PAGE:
Do Your Materials Measure Up?

January 1, 2004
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Materials testing can provide quality clues before parts are produced.

This a typical stress-strain curve; it depicts several key measures of product quality. Graphic: ADMET Inc.


The relative magnitudes of the stress-strain curves for various steels are shown. Source: Muhlenbruch, C.W.: Testing of Engineering Materials.

Materials testing is often the last step in the manufacturing process. Yet, quality is the result of both the process and the material. If the material that goes into the product is defective, then the product may be defective. Quality cannot be put in after the fact.

In forming materials, understanding the material's properties can help to better predict the manufacturing outcome. For stamping and forming operations and for many products, a profile of the material will help detect variations in materials from suppliers.

In fact, many of the most often-used metals and many plastics, polymers, textiles and composites exhibit Hookean behavior, which means the stress in a material is proportional to the strain that produced it. For manufacturers, it is of the utmost importance to understand the mechanical properties of materials that exhibit some Hookean behavior during loading.

It is important because the performance of a structure is frequently determined by the amount of deformation permitted. A deflection of a few thousandths of an inch in an optical grinding machine will produce scrap lenses, whereas a bridge truss or joist might deflect several inches. Some measured properties that must be considered when designing a structure include tensile strength, yield strength and Young's Modulus of Elasticity.

Another important property is ductility, which is the ability for plastic deformation in tension or shear. Ductility controls the amount a material can be cold formed, which is the process used when forming automobile bodies or wire products. Two commonly used indices of ductility are total elongation and reduction of area. For suppliers, the mechanical properties are an important measure of product quality, and buyers often require certification of the values.

The outcome of a forming process depends on both material characteristics and process variables such as strain, strain rate and temperature. Stress and strain fields are so diverse during a forming process that one test cannot be used to predict the formability of materials in all situations. However, an understanding of material properties is necessary to determine if a forming process will be successful.

Material properties that have a direct or indirect influence on formability and product quality are tensile strength, yield strength, Young's Modulus, ductility, hardness, the Strain Hardening Exponent and the Plastic Strain Ratio. All of these parameters, except hardness, can be determined by cutting a test specimen from a blank and doing a tensile test.

A tensile test generates a stress-strain curve that shows a graphical description of the amount of deflection under load for a given material. A typical stress-strain curve, as shown in the chart, "Stress-Strain Curve," depicts several key measures of product quality including total elongation, proportional limit, offset yield, yield by extension under load, tensile strength and the point of fracture.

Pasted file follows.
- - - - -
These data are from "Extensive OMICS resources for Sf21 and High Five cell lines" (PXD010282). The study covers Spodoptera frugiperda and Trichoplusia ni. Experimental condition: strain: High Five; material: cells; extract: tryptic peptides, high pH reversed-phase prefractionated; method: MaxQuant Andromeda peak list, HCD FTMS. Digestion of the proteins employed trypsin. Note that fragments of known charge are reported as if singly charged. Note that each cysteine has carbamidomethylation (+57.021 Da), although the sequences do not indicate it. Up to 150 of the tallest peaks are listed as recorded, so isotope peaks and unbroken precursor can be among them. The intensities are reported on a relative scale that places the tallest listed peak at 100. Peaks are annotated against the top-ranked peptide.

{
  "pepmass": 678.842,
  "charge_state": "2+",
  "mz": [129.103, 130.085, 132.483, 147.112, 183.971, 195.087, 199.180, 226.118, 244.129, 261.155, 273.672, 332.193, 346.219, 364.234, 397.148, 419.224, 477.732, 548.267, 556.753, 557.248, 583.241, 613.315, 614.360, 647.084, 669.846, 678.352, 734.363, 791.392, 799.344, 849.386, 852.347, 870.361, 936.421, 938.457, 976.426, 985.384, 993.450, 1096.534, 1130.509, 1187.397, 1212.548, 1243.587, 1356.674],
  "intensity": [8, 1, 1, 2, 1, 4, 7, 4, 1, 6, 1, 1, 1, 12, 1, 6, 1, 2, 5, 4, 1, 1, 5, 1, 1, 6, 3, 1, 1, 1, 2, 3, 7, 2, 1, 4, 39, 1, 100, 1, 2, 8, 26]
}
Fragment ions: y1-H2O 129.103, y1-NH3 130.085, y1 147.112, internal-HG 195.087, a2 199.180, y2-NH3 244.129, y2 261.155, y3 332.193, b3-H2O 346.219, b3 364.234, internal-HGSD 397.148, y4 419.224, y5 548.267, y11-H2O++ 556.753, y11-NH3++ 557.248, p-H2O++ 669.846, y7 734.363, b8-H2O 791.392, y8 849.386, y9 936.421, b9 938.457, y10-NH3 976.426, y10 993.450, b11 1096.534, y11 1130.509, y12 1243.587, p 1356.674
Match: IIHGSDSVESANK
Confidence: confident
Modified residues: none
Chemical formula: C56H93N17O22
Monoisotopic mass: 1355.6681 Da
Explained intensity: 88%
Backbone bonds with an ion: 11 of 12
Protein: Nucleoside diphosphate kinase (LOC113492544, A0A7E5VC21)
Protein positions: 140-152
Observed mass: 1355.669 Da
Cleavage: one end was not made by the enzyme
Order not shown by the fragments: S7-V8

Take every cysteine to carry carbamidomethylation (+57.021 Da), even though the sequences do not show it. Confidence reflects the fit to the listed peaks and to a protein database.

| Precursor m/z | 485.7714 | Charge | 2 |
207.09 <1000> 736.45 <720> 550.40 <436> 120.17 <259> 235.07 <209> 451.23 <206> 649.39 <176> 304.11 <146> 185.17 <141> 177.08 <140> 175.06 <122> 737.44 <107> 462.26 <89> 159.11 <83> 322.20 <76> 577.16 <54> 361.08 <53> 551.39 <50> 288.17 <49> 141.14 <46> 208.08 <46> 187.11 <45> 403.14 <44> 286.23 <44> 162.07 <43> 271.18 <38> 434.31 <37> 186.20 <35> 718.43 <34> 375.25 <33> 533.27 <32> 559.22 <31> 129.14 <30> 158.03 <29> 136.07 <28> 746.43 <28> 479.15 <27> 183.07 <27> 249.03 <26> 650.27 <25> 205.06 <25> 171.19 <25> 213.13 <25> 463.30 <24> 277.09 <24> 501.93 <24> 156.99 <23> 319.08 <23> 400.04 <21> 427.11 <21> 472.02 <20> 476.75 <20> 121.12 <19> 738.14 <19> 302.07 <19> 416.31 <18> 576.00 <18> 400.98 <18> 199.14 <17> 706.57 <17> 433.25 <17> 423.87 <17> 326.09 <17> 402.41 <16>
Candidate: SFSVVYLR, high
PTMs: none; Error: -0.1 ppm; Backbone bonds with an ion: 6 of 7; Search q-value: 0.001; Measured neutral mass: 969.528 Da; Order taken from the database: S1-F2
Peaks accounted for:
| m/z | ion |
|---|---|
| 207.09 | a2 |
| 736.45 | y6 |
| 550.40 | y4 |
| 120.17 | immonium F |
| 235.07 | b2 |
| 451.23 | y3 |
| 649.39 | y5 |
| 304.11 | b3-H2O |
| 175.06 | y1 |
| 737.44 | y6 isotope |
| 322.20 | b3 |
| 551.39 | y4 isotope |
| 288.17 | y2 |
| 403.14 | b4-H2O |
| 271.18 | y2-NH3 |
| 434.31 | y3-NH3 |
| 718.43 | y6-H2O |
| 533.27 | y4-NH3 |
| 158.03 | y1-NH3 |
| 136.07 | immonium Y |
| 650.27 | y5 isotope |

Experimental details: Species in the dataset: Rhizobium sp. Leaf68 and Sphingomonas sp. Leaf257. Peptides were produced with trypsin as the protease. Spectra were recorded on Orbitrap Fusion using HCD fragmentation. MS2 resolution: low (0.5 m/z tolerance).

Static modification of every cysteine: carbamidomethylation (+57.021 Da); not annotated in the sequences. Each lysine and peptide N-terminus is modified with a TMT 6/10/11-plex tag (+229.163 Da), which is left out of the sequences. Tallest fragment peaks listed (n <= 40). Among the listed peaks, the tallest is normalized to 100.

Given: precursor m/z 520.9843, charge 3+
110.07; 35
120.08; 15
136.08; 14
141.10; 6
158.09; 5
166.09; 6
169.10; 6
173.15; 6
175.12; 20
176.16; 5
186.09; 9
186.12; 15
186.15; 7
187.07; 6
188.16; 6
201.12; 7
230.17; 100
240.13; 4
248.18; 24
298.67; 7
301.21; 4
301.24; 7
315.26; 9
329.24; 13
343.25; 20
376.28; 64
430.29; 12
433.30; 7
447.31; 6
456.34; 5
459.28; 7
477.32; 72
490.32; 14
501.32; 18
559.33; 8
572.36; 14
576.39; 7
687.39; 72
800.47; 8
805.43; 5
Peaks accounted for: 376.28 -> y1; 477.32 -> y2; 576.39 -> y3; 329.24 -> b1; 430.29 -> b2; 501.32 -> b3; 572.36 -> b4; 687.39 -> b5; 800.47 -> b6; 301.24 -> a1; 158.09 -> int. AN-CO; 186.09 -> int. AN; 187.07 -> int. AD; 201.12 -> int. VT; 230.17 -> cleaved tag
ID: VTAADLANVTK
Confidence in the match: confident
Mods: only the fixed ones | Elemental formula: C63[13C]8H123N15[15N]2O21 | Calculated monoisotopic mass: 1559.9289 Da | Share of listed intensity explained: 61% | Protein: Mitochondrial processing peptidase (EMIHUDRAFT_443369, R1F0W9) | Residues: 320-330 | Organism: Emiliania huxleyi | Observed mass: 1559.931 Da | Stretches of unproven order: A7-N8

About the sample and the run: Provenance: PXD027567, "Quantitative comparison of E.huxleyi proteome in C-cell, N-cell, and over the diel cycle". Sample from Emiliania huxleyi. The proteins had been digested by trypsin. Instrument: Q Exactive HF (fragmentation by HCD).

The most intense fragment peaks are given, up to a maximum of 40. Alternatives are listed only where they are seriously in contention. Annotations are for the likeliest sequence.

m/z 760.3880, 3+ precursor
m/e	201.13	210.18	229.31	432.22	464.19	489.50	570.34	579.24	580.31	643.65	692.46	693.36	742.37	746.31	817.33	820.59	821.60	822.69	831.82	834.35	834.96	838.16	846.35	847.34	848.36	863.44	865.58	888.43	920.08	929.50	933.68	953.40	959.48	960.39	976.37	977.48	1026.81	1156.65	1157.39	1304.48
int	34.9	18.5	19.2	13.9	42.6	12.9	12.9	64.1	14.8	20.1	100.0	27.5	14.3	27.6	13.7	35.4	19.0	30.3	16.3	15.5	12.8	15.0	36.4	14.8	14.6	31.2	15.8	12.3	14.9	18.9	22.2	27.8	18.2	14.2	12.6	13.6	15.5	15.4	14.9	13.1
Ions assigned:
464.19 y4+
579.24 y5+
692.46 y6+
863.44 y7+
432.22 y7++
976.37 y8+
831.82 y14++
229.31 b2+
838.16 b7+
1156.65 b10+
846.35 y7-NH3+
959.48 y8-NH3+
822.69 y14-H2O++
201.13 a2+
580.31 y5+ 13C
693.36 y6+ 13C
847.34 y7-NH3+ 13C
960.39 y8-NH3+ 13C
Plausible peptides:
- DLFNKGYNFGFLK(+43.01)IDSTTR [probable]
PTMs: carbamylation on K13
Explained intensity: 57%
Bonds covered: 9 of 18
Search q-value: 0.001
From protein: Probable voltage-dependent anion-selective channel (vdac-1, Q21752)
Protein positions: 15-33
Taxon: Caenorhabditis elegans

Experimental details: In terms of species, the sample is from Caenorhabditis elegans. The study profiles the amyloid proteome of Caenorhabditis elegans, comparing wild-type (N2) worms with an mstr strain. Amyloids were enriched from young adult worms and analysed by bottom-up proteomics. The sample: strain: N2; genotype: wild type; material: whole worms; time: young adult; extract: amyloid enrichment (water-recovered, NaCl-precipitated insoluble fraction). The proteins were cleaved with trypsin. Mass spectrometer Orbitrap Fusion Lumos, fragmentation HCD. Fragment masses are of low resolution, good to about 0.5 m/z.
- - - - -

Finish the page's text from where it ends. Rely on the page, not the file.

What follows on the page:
This chart depicts the magnitudes of tensile strength, yield strength, elongation and reduction of area as the carbon content of steel is varied. Source: Sisco, F.T.: Modern Metallurgy for Engineers.

The Tensile Test

The stress-strain curve is generated by pulling a metal specimen in uniaxial tension to failure. ASTM E8/E8M Standard Test Methods for Tension Testing Metallic Materials governs the methods used for the determination of yield strength, ultimate tensile strength, percent elongation at break and reduction of area. Other ASTM specifications apply to nonmetals; however, the required calculations are similar in principle.

Here are some of the calculations:

Engineering stress (S) is obtained by dividing the force (F) at any given time by the original cross sectional area (Ao) of the specimen.

S = F/Ao

Engineering strain (e) is obtained by dividing the elongation of the gage length of the specimen (ρl) by the original gage length (lo).

e = ρl/lo = (l - lo)/lo

The shape and magnitude of the curve depend on the type of metal being tested. In Figure 1, point A represents the proportional limit of a material. A material loaded in tension beyond point A, when unloaded, will exhibit permanent deformation. The proportional limit is often difficult to calculate, therefore, two practical measurements, offset yield strength and yield by extension under load (EUL), were developed to approximate the proportional limit. The initial portion of the curve below point A represents the elastic region and is approximated by a straight line. It is commonly referred to as the linear elastic or Hookean region. The slope (E) of the curve in the elastic region is defined as Young's Modulus of Elasticity and is a measure of material stiffness.

E = ρS /ρe = (S2-S1)/(e2-e1)

Point B represents the offset yield strength and is found by constructing a line X-B parallel to the curve in the elastic region. In other words, the slope of line X-B is equal to Young's Modulus (E). Line X-B is offset a strain amount O-X, which is typically 0.2% of the gage length (O-X = 0.2% = 0.002 in./in.; for a 2 in. gage length = 0.004 in.).

Point C represents the yield strength by extension under load (EUL) and is found by constructing a vertical line Y-C. Line Y-C is offset a strain amount O-Y that is typically 0.5% of gage length. The tensile strength or peak stress is represented by point D.